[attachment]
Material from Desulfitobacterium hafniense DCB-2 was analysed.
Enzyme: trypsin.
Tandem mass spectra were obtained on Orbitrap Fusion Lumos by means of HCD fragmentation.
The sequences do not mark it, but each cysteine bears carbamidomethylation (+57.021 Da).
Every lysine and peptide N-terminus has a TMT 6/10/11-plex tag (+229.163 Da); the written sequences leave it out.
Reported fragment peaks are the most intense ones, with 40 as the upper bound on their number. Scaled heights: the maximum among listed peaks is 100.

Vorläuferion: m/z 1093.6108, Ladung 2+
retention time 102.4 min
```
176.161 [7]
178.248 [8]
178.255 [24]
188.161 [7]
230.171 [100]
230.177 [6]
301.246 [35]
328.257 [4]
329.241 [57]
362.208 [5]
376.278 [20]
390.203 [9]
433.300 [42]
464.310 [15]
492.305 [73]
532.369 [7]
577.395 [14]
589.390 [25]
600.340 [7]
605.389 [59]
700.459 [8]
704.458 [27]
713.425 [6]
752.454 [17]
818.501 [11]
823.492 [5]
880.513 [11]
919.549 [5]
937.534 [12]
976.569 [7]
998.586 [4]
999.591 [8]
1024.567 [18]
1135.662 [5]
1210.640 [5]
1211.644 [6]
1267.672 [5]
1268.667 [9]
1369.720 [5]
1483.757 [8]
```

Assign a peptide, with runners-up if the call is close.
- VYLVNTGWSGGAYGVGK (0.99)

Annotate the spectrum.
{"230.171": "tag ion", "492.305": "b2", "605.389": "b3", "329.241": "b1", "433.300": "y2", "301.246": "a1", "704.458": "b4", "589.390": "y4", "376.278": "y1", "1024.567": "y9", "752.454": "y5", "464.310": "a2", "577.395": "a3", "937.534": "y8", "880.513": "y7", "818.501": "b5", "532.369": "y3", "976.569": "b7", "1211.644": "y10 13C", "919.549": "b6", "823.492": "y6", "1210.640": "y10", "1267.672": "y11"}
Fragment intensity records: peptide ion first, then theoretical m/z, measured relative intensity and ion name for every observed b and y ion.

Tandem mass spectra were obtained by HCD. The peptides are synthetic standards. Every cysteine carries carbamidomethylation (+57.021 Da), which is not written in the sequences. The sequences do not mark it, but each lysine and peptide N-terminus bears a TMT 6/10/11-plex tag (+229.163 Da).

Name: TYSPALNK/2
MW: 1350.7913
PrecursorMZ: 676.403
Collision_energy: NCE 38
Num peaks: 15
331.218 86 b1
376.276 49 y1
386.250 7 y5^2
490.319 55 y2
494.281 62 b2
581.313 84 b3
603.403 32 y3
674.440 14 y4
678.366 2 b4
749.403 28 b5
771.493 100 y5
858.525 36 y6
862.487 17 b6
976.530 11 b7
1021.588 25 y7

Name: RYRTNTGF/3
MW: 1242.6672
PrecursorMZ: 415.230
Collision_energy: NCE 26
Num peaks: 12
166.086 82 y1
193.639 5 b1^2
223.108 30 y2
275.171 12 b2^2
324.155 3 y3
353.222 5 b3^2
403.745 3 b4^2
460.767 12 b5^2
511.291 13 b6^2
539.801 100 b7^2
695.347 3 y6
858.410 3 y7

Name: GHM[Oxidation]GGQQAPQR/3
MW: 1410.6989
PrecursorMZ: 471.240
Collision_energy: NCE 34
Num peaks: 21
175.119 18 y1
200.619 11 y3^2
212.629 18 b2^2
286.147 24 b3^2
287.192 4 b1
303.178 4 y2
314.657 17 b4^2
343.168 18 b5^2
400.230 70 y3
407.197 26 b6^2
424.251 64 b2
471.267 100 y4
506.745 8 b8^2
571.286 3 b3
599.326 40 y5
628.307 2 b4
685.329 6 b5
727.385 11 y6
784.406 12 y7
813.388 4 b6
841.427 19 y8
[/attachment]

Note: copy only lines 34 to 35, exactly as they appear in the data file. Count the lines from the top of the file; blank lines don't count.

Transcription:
818.501 [11]
823.492 [5]